“Looks like we can finally sleep the whole night through,” said Anna Spormann. She hadn’t even finished the thought when there came, in the middle of the normal railcar shunting noises, a crashing noise that didn’t sound right. Then, long shrill blasts from a locomotive whistle. Shortly after that, there was the crack of iron breaking, and the air burst with a thousand explosions. Pieces of roofs flew off, and their splinters rained down onto the streets. There were showers of window glass.
All this went on for about a minute. Everybody threw themselves down onto the floor, under the tables. And then a voice called out, “Fire at the train station!”
Where the track switching station had been, there were supply cars burning.
A train loaded with ammunition, mostly grenades, had run right into the track switching station.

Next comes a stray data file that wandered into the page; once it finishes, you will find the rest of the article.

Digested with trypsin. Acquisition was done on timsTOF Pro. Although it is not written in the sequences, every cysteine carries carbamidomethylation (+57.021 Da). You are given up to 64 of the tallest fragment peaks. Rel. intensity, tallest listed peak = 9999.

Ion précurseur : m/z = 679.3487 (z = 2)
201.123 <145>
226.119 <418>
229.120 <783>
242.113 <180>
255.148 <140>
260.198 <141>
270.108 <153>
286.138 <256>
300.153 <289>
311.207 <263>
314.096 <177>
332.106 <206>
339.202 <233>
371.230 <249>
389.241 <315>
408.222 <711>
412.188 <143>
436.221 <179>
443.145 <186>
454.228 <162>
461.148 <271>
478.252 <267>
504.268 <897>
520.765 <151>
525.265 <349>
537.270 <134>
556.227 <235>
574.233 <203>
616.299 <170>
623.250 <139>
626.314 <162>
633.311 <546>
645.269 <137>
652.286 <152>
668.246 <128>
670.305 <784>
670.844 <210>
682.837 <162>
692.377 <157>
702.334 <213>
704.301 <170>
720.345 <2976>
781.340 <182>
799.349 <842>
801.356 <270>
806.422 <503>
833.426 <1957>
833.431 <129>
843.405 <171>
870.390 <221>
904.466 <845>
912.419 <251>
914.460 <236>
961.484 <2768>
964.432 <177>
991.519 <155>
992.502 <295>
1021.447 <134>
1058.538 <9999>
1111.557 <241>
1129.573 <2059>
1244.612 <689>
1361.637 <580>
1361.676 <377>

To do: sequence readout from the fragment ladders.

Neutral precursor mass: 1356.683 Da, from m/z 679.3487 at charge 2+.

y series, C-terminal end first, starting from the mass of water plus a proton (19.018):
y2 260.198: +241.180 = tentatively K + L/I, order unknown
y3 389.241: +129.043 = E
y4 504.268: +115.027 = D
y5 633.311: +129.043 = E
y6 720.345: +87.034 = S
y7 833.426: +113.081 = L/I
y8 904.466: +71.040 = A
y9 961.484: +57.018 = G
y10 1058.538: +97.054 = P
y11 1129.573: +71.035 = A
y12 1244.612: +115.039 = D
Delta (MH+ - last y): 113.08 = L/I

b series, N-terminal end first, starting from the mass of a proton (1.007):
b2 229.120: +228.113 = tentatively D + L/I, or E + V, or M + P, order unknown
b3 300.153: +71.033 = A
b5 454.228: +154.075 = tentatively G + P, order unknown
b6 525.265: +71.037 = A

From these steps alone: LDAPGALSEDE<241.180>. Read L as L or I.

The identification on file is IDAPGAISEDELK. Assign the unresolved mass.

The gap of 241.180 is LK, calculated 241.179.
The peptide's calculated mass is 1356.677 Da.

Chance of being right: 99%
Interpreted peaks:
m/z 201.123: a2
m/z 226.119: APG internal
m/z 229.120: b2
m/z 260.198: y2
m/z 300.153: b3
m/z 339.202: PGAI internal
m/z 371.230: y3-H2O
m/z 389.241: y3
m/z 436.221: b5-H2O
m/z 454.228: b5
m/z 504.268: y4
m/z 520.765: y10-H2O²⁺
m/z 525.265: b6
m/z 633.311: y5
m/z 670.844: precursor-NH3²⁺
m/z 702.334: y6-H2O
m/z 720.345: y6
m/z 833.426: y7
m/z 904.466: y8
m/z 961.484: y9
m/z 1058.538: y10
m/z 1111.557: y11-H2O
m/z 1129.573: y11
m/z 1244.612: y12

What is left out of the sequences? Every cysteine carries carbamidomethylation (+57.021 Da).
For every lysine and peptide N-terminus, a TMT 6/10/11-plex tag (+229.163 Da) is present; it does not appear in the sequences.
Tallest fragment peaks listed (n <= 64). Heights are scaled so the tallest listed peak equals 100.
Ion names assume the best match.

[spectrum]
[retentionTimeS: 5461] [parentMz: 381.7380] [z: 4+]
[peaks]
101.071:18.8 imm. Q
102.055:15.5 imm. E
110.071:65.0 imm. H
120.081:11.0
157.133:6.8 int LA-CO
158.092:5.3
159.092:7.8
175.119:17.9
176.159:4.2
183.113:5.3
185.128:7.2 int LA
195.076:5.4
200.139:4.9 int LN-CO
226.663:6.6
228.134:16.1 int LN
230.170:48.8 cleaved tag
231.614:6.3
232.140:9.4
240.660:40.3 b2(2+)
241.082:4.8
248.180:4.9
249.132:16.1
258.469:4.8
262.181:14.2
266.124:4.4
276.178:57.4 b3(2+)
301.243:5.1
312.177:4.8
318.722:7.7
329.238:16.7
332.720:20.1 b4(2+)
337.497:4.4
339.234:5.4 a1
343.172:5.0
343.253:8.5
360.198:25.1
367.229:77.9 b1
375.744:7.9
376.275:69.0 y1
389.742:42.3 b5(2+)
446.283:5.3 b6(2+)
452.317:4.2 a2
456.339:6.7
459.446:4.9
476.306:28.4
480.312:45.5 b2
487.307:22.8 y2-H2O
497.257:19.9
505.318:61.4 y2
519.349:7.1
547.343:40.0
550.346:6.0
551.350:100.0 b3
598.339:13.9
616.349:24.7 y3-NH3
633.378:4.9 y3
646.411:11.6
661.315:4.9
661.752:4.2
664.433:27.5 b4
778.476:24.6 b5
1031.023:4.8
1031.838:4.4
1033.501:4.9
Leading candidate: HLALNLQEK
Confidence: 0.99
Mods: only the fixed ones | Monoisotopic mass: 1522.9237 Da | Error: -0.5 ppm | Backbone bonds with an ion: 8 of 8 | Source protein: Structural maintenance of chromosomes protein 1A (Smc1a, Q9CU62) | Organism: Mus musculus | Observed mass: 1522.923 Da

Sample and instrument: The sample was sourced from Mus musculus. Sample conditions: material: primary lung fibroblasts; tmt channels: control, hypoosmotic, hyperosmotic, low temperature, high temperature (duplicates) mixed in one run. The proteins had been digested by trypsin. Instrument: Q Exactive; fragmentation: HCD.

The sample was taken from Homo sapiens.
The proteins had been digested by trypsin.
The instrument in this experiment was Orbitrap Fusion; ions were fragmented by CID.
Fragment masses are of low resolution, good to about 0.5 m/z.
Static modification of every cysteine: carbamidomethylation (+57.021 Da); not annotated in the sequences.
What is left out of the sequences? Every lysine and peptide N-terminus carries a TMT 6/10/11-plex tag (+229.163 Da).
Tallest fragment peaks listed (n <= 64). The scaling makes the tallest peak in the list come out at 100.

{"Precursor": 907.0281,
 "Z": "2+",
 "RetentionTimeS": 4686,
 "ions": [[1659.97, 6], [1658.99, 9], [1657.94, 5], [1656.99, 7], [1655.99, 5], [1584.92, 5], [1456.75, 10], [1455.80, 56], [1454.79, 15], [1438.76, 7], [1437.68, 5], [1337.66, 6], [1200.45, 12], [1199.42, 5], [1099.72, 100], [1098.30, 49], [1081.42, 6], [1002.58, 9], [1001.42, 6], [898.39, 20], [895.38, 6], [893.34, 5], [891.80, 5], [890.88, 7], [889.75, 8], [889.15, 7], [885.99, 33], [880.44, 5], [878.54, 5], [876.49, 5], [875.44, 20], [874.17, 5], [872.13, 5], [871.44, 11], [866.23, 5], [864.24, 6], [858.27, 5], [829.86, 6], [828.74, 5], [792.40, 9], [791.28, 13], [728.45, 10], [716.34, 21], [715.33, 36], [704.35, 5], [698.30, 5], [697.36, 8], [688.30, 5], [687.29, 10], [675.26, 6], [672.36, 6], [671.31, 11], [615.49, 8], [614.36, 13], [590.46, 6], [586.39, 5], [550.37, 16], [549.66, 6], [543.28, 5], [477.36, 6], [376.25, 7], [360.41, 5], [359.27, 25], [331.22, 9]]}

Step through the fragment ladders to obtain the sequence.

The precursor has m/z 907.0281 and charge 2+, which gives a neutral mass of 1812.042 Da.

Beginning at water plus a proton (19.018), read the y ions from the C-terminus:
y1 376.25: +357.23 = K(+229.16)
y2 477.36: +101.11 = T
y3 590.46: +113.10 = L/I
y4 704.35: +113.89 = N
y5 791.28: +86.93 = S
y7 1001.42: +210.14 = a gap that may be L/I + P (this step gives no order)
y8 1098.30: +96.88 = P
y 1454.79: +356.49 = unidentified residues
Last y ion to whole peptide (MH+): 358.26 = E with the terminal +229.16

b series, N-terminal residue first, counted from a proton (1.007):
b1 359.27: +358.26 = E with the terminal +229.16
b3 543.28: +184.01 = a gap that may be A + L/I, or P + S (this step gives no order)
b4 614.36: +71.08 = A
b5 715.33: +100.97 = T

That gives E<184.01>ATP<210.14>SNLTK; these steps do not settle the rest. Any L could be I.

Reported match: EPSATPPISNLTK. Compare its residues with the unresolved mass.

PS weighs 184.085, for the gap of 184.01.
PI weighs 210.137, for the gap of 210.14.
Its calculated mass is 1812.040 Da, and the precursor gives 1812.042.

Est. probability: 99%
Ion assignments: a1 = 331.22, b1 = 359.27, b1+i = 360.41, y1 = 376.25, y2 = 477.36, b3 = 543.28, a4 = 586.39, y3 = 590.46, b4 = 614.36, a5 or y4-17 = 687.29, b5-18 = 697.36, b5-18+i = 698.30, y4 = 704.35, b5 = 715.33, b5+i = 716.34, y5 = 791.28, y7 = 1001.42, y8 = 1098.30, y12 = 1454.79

The track switching assistant, Alphonse, a Frenchman, was unharmed. He had been checking out iced-over switches at a spot well removed from the switching station. Lorenz Fuchs, in charge of the station’s operation, had been off at Erwin Zibulla’s little establishment, with 30 other railway workers, listening to a speech given by a Third Reich Nazi train expert on how to defend against the propaganda of the enemy, and sabotage.
The repairs took four days and nights. The route was impassable for all that time.
The offical conclusion of the official investigation, which was led by two from the Reich’s railway planning office and conducted meticulously by Lorenz Fuchs, read: 'Failure of the air brakes due to abnormally icy conditions. Physical conditions caused the air hose on the first car to break free from its position.'
Later, much later, when it was possible to talk about such things again, Phantom was to learn that there had been a meeting between Stash, Stumpe, and Berta Niehus, and for the occasion Berta had brought along a piece of hose.
But everybody else, particularly the women and Hugo Beck, thought that the beer keg was the reason that people no longer had anything against Berta Niehus and Lorenz Fuchs moving in together.
And eventually even Berta Niehus, who had come by her crafty ways over a long road through many places, even she was to give the beer the credit.